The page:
Saturday, 11 April 2015

A Retirement Investing Today Q1 2015 Review

The primary purpose of this blog is to hold myself accountable and chart my progress to Early Financial Independence (FI).  At FI my wealth will also be sufficient to make Early Retirement optional at the same time.  This is not a model or demonstration but my real DIY financial life.  Get it right and it’s smiles all round in a short period of time.  Get it wrong and my derisory State Pension is still a long way off and likely to get longer still given the financial and demographic state of this great country.

In line with my Plan, Do, Check, Act (PDCA) strategy let’s today some Checking by examining the three key focus areas that I believe are essential to get over the Financial Independence line - Save Hard, Invest Wisely and Retire Early.


Saving Hard is simply defined as Gross Earnings (ie before taxes) plus Employee Pension Contributions minus Spending minus Taxes.  Earn more and one is winning.  Spend less or pay less taxes and you’re also winning.  Savings Rate is then Savings divided by Gross Earnings plus Employee Pension Contributions.  To make it a little more conservative Taxes include any taxes on investments but Earnings include no investment returns.  This encourages me to continually look for the most tax efficient investment methods.  It’s a different and tougher measure to most of my fellow personal finance bloggers who don’t include tax in the calculation.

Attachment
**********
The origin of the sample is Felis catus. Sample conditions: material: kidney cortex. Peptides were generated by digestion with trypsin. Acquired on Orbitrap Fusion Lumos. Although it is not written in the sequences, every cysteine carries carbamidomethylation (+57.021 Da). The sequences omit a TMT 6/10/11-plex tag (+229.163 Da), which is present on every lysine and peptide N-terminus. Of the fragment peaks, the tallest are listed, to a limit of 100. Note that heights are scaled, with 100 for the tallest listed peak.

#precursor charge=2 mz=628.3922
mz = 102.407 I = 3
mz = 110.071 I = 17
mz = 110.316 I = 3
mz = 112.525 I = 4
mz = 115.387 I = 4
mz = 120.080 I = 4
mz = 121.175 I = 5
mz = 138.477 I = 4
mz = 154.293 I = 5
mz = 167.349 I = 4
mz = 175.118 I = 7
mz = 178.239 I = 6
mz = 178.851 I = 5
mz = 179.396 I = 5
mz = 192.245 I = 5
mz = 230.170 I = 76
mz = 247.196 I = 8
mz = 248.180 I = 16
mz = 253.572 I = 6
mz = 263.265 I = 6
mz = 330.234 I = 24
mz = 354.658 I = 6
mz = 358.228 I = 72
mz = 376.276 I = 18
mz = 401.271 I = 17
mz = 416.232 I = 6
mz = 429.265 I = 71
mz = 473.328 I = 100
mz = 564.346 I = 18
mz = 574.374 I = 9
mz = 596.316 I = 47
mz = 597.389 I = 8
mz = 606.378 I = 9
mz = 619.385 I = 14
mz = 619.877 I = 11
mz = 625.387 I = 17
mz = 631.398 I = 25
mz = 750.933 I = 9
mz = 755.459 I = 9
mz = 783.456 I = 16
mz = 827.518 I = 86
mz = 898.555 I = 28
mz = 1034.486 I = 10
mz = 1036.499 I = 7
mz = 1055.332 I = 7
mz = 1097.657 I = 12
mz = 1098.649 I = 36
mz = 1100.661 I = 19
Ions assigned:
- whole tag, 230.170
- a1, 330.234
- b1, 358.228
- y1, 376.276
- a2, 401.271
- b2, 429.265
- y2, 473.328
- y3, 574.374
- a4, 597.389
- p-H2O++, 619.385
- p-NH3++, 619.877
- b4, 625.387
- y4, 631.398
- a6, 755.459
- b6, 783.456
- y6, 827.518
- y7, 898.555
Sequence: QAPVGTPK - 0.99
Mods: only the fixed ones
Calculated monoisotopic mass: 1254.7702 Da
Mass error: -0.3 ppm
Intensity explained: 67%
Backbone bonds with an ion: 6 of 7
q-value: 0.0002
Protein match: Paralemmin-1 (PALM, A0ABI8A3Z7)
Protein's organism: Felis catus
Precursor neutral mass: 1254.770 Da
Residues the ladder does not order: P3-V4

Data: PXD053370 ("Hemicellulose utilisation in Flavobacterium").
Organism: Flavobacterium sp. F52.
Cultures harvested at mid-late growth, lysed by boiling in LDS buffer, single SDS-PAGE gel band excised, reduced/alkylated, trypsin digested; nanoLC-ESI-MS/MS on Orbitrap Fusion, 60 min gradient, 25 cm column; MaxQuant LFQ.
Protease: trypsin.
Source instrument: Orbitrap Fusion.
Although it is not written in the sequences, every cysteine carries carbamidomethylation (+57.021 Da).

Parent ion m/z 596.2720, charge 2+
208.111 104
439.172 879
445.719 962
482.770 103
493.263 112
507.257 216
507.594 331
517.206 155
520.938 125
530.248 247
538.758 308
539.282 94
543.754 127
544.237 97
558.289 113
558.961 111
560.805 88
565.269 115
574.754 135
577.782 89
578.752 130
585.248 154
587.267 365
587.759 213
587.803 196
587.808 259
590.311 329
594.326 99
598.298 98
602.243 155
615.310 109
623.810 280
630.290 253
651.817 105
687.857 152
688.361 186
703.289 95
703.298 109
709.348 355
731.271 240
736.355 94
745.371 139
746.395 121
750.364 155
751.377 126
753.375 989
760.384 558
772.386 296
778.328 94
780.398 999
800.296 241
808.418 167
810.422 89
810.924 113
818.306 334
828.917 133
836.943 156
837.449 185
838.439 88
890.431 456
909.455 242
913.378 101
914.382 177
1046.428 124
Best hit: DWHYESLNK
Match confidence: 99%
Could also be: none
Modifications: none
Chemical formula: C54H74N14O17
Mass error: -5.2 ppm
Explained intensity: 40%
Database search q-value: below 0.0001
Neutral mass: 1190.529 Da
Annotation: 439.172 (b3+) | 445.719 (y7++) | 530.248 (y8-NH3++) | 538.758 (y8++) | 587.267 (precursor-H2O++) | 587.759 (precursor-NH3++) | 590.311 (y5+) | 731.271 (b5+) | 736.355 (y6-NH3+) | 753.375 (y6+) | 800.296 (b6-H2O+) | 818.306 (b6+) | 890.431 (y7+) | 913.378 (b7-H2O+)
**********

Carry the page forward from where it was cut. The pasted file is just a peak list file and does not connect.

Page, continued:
Savings Rate for the quarter ends at 53.8% against a plan of 55%.  While a miss it’s a lot better than the 37.2% I managed for the first quarter of 2014.  Additionally in physical pounds, shillings and pence in my pocket it’s more than twice as much as Q1 2014.  The miss was also a conscious decision with the RIT family taking a winter trip to Puglia, Italy to assess the location as a possible Early Retirement location.  At these savings rates I'm also now in the surreal situation where my spending is significantly less than the tax I pay.

RIT Savings Rate
Click to enlarge, RIT Savings Rate

Saving Hard score: Conceded Pass.  Savings, including help from a healthy bonus where I saved 100% of the after tax amount, have added 5.7% to my net wealth in this quarter alone.  My big problem remains taxes which I'm struggling to control as I'm a simple PAYE employee.  Any extra £ that I now make is taxed at the Higher Rate of 40% plus 2% National Insurance plus as my non-tax efficient investments continue to grow in size I'm being taxed on these as well.